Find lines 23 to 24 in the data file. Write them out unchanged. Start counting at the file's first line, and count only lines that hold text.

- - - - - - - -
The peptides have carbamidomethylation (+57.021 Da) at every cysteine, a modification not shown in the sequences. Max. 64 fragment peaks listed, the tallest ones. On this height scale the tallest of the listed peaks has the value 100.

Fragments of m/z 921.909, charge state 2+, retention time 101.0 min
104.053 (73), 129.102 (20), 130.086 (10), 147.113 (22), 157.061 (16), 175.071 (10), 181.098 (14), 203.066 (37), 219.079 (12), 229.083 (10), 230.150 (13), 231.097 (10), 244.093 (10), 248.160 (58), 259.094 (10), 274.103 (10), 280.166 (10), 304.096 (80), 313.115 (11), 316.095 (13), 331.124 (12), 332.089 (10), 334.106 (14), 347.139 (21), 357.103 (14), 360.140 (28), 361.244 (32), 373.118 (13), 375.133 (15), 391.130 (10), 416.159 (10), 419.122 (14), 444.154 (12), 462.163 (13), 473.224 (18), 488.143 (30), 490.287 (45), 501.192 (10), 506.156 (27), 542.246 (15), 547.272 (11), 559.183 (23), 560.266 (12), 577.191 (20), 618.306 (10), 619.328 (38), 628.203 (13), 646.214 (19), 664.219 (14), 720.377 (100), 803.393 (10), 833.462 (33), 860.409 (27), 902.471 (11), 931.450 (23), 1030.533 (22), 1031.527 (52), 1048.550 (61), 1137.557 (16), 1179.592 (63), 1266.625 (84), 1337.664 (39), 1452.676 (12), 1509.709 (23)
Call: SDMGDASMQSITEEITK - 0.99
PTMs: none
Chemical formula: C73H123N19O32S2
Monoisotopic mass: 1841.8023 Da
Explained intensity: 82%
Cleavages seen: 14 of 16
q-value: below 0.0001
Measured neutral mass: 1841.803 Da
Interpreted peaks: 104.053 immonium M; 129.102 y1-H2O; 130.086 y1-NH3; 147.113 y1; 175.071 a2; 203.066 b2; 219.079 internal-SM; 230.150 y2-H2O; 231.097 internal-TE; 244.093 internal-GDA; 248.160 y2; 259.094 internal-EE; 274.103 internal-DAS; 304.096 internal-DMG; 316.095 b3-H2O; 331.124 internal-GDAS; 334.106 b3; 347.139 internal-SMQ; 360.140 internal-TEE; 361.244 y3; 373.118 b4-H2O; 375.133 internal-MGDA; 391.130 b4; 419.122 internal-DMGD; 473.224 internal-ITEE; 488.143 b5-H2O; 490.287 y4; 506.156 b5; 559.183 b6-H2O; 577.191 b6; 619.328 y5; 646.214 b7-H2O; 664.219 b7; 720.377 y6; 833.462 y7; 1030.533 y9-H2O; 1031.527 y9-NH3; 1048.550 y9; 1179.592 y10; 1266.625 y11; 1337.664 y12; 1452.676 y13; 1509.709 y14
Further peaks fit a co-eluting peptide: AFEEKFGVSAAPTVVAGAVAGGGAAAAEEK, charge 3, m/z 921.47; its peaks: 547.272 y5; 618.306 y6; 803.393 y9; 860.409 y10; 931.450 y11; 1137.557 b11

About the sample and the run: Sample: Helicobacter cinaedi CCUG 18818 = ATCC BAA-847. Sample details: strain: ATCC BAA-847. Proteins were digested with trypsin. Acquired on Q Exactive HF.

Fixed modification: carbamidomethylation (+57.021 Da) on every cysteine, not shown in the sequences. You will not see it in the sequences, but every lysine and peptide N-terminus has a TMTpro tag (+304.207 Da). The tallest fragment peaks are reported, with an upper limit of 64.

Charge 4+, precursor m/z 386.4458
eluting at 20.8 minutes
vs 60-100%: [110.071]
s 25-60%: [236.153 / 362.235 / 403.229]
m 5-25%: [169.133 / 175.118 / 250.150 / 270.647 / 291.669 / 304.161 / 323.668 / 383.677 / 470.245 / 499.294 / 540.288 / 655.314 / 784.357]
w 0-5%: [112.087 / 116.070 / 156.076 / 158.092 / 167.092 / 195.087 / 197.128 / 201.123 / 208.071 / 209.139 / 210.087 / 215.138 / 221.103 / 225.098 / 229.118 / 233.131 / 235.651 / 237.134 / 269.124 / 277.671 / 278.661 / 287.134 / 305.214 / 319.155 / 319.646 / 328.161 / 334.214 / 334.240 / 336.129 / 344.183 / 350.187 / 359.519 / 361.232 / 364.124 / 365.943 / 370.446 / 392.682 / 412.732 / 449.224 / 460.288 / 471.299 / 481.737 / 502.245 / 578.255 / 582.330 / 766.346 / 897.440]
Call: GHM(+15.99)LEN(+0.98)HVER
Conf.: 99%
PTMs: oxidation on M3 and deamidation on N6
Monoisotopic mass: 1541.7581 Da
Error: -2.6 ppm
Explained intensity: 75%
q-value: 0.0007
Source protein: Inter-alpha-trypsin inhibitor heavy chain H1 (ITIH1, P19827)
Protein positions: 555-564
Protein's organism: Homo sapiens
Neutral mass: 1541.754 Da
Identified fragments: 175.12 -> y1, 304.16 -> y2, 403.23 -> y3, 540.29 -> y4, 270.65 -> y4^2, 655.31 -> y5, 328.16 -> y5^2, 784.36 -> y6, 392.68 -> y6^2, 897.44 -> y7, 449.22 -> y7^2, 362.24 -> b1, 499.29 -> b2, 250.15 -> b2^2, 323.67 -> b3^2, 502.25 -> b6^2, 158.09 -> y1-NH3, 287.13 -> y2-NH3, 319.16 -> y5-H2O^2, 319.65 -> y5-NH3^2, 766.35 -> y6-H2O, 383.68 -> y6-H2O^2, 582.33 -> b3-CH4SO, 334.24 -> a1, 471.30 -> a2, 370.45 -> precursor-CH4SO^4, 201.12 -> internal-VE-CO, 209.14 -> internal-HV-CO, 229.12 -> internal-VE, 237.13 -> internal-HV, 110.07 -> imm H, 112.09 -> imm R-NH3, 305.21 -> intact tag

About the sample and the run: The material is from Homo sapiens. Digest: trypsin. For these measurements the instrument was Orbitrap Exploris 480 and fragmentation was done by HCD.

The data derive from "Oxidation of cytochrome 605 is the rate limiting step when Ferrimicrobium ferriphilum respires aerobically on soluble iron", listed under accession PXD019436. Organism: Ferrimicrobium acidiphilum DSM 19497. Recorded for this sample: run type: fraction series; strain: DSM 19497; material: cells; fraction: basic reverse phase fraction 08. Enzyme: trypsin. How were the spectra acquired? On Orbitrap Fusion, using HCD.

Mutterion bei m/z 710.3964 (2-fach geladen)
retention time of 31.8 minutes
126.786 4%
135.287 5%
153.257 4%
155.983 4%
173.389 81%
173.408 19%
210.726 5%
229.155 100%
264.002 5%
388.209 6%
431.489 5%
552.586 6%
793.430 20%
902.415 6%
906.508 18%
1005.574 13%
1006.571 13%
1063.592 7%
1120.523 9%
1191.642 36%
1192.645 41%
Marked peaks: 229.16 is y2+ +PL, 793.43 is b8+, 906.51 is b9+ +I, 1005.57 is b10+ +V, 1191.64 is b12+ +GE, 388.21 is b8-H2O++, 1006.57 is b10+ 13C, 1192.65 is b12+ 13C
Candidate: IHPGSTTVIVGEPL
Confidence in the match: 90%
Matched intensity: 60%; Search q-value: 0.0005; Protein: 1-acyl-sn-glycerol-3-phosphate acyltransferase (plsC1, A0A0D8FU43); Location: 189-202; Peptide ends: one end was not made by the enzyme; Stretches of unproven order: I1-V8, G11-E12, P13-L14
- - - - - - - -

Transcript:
Conf.: 99%
PTMs: oxidation on M3 and deamidation on N6